Justice for Coal

Family grieves loss of pet

By Lois Ann Dort    

SUNNYVILLE – A large dog was seen roaming free in the community of Sunnyville on Friday, July 13. Shortly after noon, the dog attacked a small dog, a 3-year-old Maltese Terrior mix named Coal, belonging to Emily Borden and family in its home yard.

A neighbour's dog ran to the defence of Coal but was too late. The attacking dog ran off into the woods leaving Coal lifeless on the lawn. Those that saw the roaming dog noted that it had a growth on its face perhaps caused by an infection which may have caused aggression in the animal.

Coal's owners quickly called the Municipality of the District of Guysborough dog catcher and local RCMP. Stephanie Surette, granddaughter of Borden, said in an online interview about the event, “The Guysborough RCMP and municipality responded quickly by sending someone out to inspect the deceased dog's injuries and also to locate the dog that did the attacking. They went to the house where the dog was staying only to be told that the dog was headed to or in Pinevale, Antigonish County with its proper owner. There wasn't any more they could do because the dog was out of their jurisdiction but for extra precaution, they did another sweep around to make sure the dog was not still roaming around Sunnyville.”

Over the past week, Coal's family has been working to see the owner of the offending dog held accountable and the dangerous animal treated or euthanized. They were told, according to Surette, that the MODG could not enforce bylaws outside of its jurisdiction and that the County of Antigonish could only watch and warn the owner that they were aware of the situation, as the attack had not happened in their jurisdiction.

MODG CAO Barry Carroll explained the position of the MODG on this issue in an email Tuesday. “Our bylaw covers the Municipality of the District of Guysborough only. We are currently working on revising our existing bylaw in an effort to strengthen it even more, and with an eye to holding the dog owner more accountable.”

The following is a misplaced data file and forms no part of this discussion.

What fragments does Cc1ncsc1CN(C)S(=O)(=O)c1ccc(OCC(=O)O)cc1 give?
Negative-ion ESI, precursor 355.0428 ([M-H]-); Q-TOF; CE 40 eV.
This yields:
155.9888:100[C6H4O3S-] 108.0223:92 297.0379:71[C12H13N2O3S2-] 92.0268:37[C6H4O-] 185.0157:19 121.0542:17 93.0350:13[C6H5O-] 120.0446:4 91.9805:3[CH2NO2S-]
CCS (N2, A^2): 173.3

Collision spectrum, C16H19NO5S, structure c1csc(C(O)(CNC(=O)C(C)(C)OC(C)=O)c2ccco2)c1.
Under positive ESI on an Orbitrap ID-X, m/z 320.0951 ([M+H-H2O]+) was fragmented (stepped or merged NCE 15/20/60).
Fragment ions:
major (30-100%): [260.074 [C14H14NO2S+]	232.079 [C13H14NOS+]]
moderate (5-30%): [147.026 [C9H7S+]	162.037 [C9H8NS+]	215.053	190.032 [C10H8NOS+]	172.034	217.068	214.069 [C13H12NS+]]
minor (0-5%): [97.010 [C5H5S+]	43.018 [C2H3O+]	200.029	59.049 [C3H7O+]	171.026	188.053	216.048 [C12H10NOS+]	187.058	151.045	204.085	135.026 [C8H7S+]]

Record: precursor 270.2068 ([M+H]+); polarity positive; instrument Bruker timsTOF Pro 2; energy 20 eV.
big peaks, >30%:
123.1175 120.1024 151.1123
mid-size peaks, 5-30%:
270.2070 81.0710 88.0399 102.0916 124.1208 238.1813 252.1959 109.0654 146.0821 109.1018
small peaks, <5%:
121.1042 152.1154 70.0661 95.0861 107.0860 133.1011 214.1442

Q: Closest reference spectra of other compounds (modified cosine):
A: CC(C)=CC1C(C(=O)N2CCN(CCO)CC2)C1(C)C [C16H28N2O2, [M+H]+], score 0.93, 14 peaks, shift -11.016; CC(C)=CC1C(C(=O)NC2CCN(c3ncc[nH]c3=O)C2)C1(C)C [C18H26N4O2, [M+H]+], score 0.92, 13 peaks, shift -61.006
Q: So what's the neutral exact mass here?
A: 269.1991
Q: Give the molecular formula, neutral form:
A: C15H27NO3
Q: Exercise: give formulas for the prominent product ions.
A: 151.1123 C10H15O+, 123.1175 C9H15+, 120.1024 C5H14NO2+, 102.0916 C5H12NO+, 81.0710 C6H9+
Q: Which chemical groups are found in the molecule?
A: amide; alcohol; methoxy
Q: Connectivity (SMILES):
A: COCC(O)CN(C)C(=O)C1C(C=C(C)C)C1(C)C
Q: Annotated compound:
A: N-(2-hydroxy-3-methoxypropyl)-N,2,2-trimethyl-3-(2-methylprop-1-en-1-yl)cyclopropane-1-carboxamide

Beth Schumacher, deputy clerk for the County of Antigonish said, in an interview on Tuesday, that the county has been asked about a specific incident involving a dog from the County of Antigonish by the dog control officer in Guysborough. Antigonish authorities are aware of where the dog is in the county and have been working to contact the owner to speak about the incident. The case is ongoing.

Surette has also been in contact with an S.P.C.A. animal welfare advocate in Antigonish who has made contact with the owner of the dog in question.

Surette stated that, at this time, she's been informed, “The dog does appear to have an infection or something that caused the large growth on its face. The owner agreed to take the dog to the vet in New Glasgow to get the growth examined and treated.”

Joanne Landsburg, Chief Provincial Inspector for the SPCA, which oversees the Animal Protection Act for the Province of Nova Scotia, told The Journal Tuesday that there is an open and ongoing case in regards to animal welfare as it pertains to this situation. She added that the S.P.C.A has no jurisdiction over animal control.

When asked if the family was satisfied with this outcome, Surette replied, “No, we are not happy with the outcome. We would like the dog to be put down and the owner or owners be held responsible for this and charged with animal negligence or animal cruelty. It's obvious by the size of the growth on its jaw, the owners had no intention of getting it the help it needed. Clearly with that growth, it is suffering and now that it has attacked and killed another animal, the risk of it attacking again is greater and next time it could be an innocent child.”